One of the best things about Broowaha—aside from it giving you more hits than your blog—is that it’s got enough clout to get you on Google. And make it to the top of a somewhat common search, and interesting things can happen. My last article, The Unspoken Rules Of Group Conversation: Learn Them Or Bore, was a fun example.
While checking hits on the article, I noticed it’d been linked (my favorite Broo feature). The link turned out to be from a NYC Craigslist post. Wha? The post turned out to be from ‘The Brooklyn Conversational Soiree’, a group trying to organize in-person group conversations in the Brooklyn area. My article had been linked to give people an idea how to behave. What a compliment! Assuming they’d found me on Google, I googled ‘group conversation rules’. Sure enough, my article was #1!
My most interesting Broowaha connection however, came from a more obscure search.
Several weeks back, I got a message from Philip Sherwell, U.S. editor of the Sunday Telegraph (a major UK newspaper). He’d found my Broo article, ‘Another Drug To Be Scared Of: Salvia’, while googling Dr. Mendelson, the director of the salvia study I’d participated in and written about in my article. He was coming to San Francisco to interview Dr. Mendelson for a story on salvia, and wanted to interview me while he was here. Wow. Old media meets new, in the flesh! How could I say no?
I suggested we meet at Kilowatt, a Mission dive bar. Over several rounds of beer, we had a really interesting conversation. We talked about salvia. Then moved on to politics (he’d covered Obama since the beginning of his campaign), drug laws, the media. As you can imagine, the newspaper business had him pretty down. To an extent, I could sympathize. But as a “citizen journalist”, working for free, my sympathy had its limits. He was working right now! His job was to fly to San Francisco and research salvia. I just worked a ten hour day editing technical documentation in a cubicle. In San Jose.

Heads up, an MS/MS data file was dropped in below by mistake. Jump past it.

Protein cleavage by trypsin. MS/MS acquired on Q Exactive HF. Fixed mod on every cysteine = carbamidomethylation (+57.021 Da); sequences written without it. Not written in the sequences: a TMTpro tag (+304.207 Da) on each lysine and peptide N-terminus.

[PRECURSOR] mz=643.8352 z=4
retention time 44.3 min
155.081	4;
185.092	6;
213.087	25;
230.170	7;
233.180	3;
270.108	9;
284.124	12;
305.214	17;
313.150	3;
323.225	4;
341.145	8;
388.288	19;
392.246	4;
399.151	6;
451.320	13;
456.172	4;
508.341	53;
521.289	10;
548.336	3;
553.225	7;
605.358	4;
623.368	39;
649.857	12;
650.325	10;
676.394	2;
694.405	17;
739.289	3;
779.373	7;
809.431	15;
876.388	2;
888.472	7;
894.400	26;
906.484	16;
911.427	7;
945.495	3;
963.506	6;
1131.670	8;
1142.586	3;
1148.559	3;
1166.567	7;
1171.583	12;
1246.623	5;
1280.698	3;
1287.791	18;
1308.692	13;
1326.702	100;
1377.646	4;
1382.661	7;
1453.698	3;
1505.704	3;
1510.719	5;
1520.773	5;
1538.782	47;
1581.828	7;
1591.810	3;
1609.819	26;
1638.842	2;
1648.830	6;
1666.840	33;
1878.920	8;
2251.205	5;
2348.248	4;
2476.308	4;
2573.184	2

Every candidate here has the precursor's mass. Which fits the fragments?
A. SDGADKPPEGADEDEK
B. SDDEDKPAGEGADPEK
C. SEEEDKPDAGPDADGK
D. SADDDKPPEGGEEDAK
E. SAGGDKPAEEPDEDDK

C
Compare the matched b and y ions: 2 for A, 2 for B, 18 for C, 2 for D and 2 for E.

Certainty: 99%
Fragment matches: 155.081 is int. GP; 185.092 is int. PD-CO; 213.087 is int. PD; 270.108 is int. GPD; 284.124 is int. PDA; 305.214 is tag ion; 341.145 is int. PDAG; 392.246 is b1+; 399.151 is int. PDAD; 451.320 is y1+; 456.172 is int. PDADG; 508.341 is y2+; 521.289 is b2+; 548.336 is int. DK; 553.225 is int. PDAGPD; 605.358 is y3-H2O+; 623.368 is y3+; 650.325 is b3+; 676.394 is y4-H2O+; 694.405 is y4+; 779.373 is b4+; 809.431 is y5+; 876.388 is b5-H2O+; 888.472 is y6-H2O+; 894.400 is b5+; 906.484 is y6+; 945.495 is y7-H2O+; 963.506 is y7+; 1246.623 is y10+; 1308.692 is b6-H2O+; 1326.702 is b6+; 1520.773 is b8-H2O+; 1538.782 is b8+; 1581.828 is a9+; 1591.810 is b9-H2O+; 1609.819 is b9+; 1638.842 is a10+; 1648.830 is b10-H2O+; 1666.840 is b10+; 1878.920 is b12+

“But the technology is amazing!”, I counter. “Once it comes together it will be so good for journalism!” Sure, 99% of it—“citizen journalism”, “user generated content”, or whatever, is crap. But that remaining 1% is huge. And the filters are there. Put up quality content, and Digg or YouTube, or some other site finds it. Creators aren’t getting paid yet, but the money is coming. It has to.
He waves the notion away. Can’t really blame him. If I’d spent years working to get where he was, I wouldn’t be excited about the technology threatening it all. And really, until people start getting paid, it is good for journalism?
Take salvia. Who’d write the better article? An Oxford educated journalist with chops honed over hundreds of articles, who flew to San Francisco to interview interesting people. Or an amateur who wrote the article in their spare time, whose research consisted mostly of smoking salvia. If the layoffs continue (and they will), you can guess which article you’ll get.
The next day, sitting in my cube, I got another call from Philip. He had one more night in town and had yet to see someone smoking salvia. Since I’d mentioned having some salvia laying around and curious roommates, he was wondering if I was game. Now that’s investigative journalism! One of my roommates was up for it, so I invited Philip over. He didn’t end up smoking, but I think we showed him a pretty representative salvia trip for his research. No hysterics like in the YouTube videos. Just a couple guys sitting on a futon, mildly tripping out for a few minutes.
All in all, a very interesting experience. I think that’s what citizen journalism’s really about for me. Aside from the slightly greater exposure (and the rare possibility of Digg glory), the main thing Broo and other sites do is connect you to people you’d not otherwise connect with. Mostly to the other hacks in your network, but sometimes beyond.